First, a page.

The home page calls Trump “the experienced, decisive can-do businessman America needs as President.” The “How Can I Help Donald?” page claims “you can convince Donald to run” by giving him $25 or more. Every page ends with a prominent link to a donation solicitation. The ” People Are Talking About Trump” button takes you to the comments of great thinkers such as Cindy Adams. And check out his bio: “Donald J. Trump is the very definition of the American success story, continually setting the standards of excellence. … He is the archetypal businessman–a deal maker without peer.”

Bottom Line: Too autoerotic for underage viewing


Harry Browne

When you enter the site, a pot leaf signifying medical marijuana pops up on your screen. If you click the link to join Browne’s exploratory committee, you get a form that begins, “Due to the complexity of FEC regulations, we are unable to accept on-line donations at this time.” If you click “Join the Libertarian Party,” you’re required to check a box affirming that you “do not believe in or advocate the initiation of force as a means of achieving political or social goals”–just to make sure you’re not Tim McVeigh.

Bottom line: Wild, Wild Web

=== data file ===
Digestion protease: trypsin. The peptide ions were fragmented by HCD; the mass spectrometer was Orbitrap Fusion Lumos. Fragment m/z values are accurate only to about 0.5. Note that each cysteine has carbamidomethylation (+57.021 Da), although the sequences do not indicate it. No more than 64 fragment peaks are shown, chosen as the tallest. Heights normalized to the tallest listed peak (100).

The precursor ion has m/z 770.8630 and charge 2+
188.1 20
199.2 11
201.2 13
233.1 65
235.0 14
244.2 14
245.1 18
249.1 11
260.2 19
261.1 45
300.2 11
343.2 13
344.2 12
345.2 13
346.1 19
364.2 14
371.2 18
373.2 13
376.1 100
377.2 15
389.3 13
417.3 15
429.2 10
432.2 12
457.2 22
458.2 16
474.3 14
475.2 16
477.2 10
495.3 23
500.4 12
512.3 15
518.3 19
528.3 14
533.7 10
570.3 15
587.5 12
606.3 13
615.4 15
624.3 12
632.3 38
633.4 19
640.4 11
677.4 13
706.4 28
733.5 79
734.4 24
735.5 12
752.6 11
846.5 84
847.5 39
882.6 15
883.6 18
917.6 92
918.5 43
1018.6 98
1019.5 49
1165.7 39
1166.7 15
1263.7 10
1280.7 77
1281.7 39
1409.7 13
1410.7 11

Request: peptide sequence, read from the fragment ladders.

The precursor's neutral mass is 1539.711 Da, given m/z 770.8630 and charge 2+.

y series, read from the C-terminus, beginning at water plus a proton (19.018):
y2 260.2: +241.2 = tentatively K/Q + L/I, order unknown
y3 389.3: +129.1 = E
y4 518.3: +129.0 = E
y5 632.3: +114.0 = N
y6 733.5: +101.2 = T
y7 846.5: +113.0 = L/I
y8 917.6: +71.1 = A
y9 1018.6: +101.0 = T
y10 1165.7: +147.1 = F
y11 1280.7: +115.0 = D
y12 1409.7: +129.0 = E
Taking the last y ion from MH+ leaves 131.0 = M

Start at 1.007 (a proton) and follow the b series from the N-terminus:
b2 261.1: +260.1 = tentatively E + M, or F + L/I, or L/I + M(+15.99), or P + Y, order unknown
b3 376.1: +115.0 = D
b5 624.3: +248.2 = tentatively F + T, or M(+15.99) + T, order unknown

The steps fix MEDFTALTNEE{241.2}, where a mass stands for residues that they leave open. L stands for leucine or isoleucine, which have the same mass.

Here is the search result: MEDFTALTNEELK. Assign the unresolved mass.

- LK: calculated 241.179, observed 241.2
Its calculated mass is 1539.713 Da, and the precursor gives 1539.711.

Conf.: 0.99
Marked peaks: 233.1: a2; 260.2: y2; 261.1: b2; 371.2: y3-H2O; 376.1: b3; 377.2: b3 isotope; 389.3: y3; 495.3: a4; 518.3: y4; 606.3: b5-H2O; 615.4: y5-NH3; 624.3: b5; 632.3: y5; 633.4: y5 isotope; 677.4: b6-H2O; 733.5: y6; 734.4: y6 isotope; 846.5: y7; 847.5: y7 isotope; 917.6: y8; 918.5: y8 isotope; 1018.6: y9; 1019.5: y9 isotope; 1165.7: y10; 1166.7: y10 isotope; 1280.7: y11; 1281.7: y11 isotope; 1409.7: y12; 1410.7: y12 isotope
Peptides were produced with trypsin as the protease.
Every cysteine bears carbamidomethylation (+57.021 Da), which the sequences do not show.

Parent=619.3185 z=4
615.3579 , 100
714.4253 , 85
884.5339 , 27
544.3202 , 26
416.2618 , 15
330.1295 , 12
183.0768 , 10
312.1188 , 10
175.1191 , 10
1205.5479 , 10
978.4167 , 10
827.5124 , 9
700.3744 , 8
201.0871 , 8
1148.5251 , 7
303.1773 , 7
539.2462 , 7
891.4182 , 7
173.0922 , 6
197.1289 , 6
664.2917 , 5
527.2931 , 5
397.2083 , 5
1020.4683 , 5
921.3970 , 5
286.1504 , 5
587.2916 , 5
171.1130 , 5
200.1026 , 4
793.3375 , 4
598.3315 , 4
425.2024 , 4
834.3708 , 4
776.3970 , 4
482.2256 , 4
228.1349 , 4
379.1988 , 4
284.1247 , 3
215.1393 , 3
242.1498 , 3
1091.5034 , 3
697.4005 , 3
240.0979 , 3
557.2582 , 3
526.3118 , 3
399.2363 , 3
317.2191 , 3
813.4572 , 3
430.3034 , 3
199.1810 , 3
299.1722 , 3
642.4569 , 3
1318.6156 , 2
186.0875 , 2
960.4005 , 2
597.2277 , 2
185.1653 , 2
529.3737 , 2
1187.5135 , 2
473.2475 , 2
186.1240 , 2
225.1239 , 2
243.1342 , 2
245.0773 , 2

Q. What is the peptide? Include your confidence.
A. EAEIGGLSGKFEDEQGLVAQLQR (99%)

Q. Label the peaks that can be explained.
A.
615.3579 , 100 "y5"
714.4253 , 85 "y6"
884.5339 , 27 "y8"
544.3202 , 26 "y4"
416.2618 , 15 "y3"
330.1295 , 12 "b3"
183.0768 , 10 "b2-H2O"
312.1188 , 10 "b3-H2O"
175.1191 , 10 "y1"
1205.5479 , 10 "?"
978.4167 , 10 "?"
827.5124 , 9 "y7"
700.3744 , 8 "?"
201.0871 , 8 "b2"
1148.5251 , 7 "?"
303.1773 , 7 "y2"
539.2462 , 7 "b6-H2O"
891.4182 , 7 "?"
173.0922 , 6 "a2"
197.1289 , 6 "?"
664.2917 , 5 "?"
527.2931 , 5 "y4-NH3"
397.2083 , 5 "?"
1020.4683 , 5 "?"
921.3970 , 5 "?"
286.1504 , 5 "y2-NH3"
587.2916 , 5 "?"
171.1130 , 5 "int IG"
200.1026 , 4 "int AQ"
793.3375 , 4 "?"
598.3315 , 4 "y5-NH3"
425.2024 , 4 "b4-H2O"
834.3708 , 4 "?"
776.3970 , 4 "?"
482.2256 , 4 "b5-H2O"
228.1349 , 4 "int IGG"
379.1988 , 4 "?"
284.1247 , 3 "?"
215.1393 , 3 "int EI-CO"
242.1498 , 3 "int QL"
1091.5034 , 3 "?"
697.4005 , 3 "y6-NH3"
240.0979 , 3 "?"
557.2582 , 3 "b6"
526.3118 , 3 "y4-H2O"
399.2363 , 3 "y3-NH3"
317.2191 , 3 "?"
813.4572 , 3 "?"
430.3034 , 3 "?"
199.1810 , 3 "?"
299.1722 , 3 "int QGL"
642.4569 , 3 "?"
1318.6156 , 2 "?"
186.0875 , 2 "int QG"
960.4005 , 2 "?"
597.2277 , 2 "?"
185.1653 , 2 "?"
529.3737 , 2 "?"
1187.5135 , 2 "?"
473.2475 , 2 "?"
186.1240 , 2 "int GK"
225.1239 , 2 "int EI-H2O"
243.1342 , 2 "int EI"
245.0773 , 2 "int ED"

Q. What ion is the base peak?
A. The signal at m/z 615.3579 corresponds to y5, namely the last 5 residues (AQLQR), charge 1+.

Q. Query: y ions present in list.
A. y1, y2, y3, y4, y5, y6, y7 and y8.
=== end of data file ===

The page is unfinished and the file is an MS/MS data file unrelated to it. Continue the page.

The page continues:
Warren Beatty

A pretty logo with literally nothing behind it.

Bottom line: Inauspicious metaphor

Criticism and Parody

All Gore

Clever parody site that captures Gore’s ticks and shticks. Headline on the “Goretopia” page: “Envisioning a post-present future for the generations that will follow the children of our parent’s generation.” The “Socialized Medicine” page exults, “New treatments are slowing the development of acne.” Gore also vows to “give each child a talking Chihuahua” and “reduce class sizes to 0.”

Bottom line: If only Gore had such a light touch

Bore 2000

The graphics bear an uncanny (and possibly actionable) resemblance to Gore’s official site, but the content is weak. All jokes, all secondhand. Includes a “Bulletin Bored.”

Bottom line: Stiffer than its subject

The Bush Watch

A serious site, light on graphics but heavy on content, with links to dozens of articles scrutinizing Bush and several plugs for itself from major news organizations. Calls itself “a non-advocacy site” and claims to be the “First George W. Bush Site on the Web.”

Bottom line: Opposition research headquarters


Excellent libertarian-oriented, anti-drug-war site. Its theme is “Hypocrisy with Bravado.” A stamp on the home page boasts, “DRUG-FREE SINCE 1974.” A mock press release has Bush promising “to raise the age at which minors can be tried as adults … to age 40.” Best joke: Every picture of Bush includes a digitally-added white streak under his nose.

Bottom line: Best parody site of the campaign